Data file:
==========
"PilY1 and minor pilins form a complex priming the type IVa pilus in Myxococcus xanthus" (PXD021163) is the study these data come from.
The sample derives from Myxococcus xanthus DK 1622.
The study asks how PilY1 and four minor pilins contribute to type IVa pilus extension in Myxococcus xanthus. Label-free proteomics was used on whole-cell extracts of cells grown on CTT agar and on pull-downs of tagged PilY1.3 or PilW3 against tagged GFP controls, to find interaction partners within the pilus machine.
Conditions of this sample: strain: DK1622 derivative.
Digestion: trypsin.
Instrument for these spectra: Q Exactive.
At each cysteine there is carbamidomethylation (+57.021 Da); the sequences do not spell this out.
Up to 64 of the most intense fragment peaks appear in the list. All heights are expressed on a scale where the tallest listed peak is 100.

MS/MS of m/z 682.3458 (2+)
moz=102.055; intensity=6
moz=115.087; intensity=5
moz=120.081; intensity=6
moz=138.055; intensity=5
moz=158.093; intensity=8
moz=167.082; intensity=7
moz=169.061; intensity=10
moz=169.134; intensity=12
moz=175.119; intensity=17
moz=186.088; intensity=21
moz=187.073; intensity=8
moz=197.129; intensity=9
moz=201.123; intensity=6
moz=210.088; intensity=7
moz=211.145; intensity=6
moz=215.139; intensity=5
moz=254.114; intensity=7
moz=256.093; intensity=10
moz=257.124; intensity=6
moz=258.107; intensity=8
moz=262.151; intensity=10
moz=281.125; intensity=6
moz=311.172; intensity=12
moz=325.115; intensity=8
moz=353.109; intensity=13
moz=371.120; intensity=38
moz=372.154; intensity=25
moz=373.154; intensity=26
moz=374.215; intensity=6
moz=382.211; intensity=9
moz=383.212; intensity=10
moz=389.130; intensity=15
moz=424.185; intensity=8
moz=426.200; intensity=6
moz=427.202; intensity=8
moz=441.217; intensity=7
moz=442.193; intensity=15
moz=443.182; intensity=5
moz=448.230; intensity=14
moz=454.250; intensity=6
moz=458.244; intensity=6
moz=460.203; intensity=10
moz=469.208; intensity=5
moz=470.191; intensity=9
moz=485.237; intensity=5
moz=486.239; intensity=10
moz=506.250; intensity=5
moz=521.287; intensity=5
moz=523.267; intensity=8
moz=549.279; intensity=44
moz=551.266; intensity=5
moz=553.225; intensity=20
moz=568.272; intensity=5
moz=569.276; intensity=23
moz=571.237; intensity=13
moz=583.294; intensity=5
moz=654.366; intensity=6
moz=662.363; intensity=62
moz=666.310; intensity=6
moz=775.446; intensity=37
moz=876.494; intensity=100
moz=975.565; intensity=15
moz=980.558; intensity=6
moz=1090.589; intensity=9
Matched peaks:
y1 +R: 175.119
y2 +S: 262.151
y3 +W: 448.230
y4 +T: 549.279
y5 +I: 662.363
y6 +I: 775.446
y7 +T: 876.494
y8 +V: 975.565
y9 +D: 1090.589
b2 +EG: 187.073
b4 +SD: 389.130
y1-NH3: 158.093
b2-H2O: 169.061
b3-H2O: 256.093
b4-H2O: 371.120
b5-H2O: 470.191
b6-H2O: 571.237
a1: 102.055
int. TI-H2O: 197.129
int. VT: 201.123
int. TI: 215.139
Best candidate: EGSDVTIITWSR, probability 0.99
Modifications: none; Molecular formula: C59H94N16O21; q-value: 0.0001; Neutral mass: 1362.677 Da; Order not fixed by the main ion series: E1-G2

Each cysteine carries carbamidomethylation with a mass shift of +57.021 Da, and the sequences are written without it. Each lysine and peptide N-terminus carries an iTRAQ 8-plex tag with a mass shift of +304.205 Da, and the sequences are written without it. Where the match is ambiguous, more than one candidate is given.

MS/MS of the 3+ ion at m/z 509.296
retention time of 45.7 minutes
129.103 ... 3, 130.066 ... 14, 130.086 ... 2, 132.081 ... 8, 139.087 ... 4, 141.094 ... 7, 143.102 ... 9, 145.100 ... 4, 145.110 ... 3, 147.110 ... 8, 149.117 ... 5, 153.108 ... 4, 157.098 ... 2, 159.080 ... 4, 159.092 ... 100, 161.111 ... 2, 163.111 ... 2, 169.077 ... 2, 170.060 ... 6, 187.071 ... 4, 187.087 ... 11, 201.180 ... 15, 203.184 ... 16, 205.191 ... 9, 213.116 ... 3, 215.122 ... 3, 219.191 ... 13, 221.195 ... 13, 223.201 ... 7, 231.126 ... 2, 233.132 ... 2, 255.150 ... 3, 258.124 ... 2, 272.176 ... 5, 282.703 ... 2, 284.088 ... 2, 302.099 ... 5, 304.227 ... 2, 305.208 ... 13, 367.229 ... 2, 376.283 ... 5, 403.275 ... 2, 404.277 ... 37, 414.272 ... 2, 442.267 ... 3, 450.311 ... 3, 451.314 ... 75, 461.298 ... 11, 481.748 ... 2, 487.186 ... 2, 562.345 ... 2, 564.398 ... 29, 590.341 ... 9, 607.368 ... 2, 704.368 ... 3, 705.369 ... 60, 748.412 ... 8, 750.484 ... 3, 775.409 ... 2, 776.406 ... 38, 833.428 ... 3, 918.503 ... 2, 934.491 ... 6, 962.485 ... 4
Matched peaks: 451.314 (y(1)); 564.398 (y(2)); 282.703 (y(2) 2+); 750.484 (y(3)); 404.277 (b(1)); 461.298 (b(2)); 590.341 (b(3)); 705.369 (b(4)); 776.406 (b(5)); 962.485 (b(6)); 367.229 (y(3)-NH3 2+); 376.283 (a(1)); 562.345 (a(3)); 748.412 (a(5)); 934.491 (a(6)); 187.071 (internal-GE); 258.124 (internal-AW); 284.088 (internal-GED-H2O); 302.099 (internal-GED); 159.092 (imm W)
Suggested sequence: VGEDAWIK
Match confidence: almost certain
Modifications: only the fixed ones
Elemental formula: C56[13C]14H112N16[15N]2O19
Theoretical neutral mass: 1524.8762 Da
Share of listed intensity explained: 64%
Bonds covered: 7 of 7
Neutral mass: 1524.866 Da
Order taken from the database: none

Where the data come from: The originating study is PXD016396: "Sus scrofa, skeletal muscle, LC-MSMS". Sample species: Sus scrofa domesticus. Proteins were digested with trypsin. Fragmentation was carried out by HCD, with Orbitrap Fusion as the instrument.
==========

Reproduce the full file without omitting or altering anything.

"PilY1 and minor pilins form a complex priming the type IVa pilus in Myxococcus xanthus" (PXD021163) is the study these data come from.
The sample derives from Myxococcus xanthus DK 1622.
The study asks how PilY1 and four minor pilins contribute to type IVa pilus extension in Myxococcus xanthus. Label-free proteomics was used on whole-cell extracts of cells grown on CTT agar and on pull-downs of tagged PilY1.3 or PilW3 against tagged GFP controls, to find interaction partners within the pilus machine.
Conditions of this sample: strain: DK1622 derivative.
Digestion: trypsin.
Instrument for these spectra: Q Exactive.
At each cysteine there is carbamidomethylation (+57.021 Da); the sequences do not spell this out.
Up to 64 of the most intense fragment peaks appear in the list. All heights are expressed on a scale where the tallest listed peak is 100.

MS/MS of m/z 682.3458 (2+)
moz=102.055; intensity=6
moz=115.087; intensity=5
moz=120.081; intensity=6
moz=138.055; intensity=5
moz=158.093; intensity=8
moz=167.082; intensity=7
moz=169.061; intensity=10
moz=169.134; intensity=12
moz=175.119; intensity=17
moz=186.088; intensity=21
moz=187.073; intensity=8
moz=197.129; intensity=9
moz=201.123; intensity=6
moz=210.088; intensity=7
moz=211.145; intensity=6
moz=215.139; intensity=5
moz=254.114; intensity=7
moz=256.093; intensity=10
moz=257.124; intensity=6
moz=258.107; intensity=8
moz=262.151; intensity=10
moz=281.125; intensity=6
moz=311.172; intensity=12
moz=325.115; intensity=8
moz=353.109; intensity=13
moz=371.120; intensity=38
moz=372.154; intensity=25
moz=373.154; intensity=26
moz=374.215; intensity=6
moz=382.211; intensity=9
moz=383.212; intensity=10
moz=389.130; intensity=15
moz=424.185; intensity=8
moz=426.200; intensity=6
moz=427.202; intensity=8
moz=441.217; intensity=7
moz=442.193; intensity=15
moz=443.182; intensity=5
moz=448.230; intensity=14
moz=454.250; intensity=6
moz=458.244; intensity=6
moz=460.203; intensity=10
moz=469.208; intensity=5
moz=470.191; intensity=9
moz=485.237; intensity=5
moz=486.239; intensity=10
moz=506.250; intensity=5
moz=521.287; intensity=5
moz=523.267; intensity=8
moz=549.279; intensity=44
moz=551.266; intensity=5
moz=553.225; intensity=20
moz=568.272; intensity=5
moz=569.276; intensity=23
moz=571.237; intensity=13
moz=583.294; intensity=5
moz=654.366; intensity=6
moz=662.363; intensity=62
moz=666.310; intensity=6
moz=775.446; intensity=37
moz=876.494; intensity=100
moz=975.565; intensity=15
moz=980.558; intensity=6
moz=1090.589; intensity=9
Matched peaks:
y1 +R: 175.119
y2 +S: 262.151
y3 +W: 448.230
y4 +T: 549.279
y5 +I: 662.363
y6 +I: 775.446
y7 +T: 876.494
y8 +V: 975.565
y9 +D: 1090.589
b2 +EG: 187.073
b4 +SD: 389.130
y1-NH3: 158.093
b2-H2O: 169.061
b3-H2O: 256.093
b4-H2O: 371.120
b5-H2O: 470.191
b6-H2O: 571.237
a1: 102.055
int. TI-H2O: 197.129
int. VT: 201.123
int. TI: 215.139
Best candidate: EGSDVTIITWSR, probability 0.99
Modifications: none; Molecular formula: C59H94N16O21; q-value: 0.0001; Neutral mass: 1362.677 Da; Order not fixed by the main ion series: E1-G2

Each cysteine carries carbamidomethylation with a mass shift of +57.021 Da, and the sequences are written without it. Each lysine and peptide N-terminus carries an iTRAQ 8-plex tag with a mass shift of +304.205 Da, and the sequences are written without it. Where the match is ambiguous, more than one candidate is given.

MS/MS of the 3+ ion at m/z 509.296
retention time of 45.7 minutes
129.103 ... 3, 130.066 ... 14, 130.086 ... 2, 132.081 ... 8, 139.087 ... 4, 141.094 ... 7, 143.102 ... 9, 145.100 ... 4, 145.110 ... 3, 147.110 ... 8, 149.117 ... 5, 153.108 ... 4, 157.098 ... 2, 159.080 ... 4, 159.092 ... 100, 161.111 ... 2, 163.111 ... 2, 169.077 ... 2, 170.060 ... 6, 187.071 ... 4, 187.087 ... 11, 201.180 ... 15, 203.184 ... 16, 205.191 ... 9, 213.116 ... 3, 215.122 ... 3, 219.191 ... 13, 221.195 ... 13, 223.201 ... 7, 231.126 ... 2, 233.132 ... 2, 255.150 ... 3, 258.124 ... 2, 272.176 ... 5, 282.703 ... 2, 284.088 ... 2, 302.099 ... 5, 304.227 ... 2, 305.208 ... 13, 367.229 ... 2, 376.283 ... 5, 403.275 ... 2, 404.277 ... 37, 414.272 ... 2, 442.267 ... 3, 450.311 ... 3, 451.314 ... 75, 461.298 ... 11, 481.748 ... 2, 487.186 ... 2, 562.345 ... 2, 564.398 ... 29, 590.341 ... 9, 607.368 ... 2, 704.368 ... 3, 705.369 ... 60, 748.412 ... 8, 750.484 ... 3, 775.409 ... 2, 776.406 ... 38, 833.428 ... 3, 918.503 ... 2, 934.491 ... 6, 962.485 ... 4
Matched peaks: 451.314 (y(1)); 564.398 (y(2)); 282.703 (y(2) 2+); 750.484 (y(3)); 404.277 (b(1)); 461.298 (b(2)); 590.341 (b(3)); 705.369 (b(4)); 776.406 (b(5)); 962.485 (b(6)); 367.229 (y(3)-NH3 2+); 376.283 (a(1)); 562.345 (a(3)); 748.412 (a(5)); 934.491 (a(6)); 187.071 (internal-GE); 258.124 (internal-AW); 284.088 (internal-GED-H2O); 302.099 (internal-GED); 159.092 (imm W)
Suggested sequence: VGEDAWIK
Match confidence: almost certain
Modifications: only the fixed ones
Elemental formula: C56[13C]14H112N16[15N]2O19
Theoretical neutral mass: 1524.8762 Da
Share of listed intensity explained: 64%
Bonds covered: 7 of 7
Neutral mass: 1524.866 Da
Order taken from the database: none

Where the data come from: The originating study is PXD016396: "Sus scrofa, skeletal muscle, LC-MSMS". Sample species: Sus scrofa domesticus. Proteins were digested with trypsin. Fragmentation was carried out by HCD, with Orbitrap Fusion as the instrument.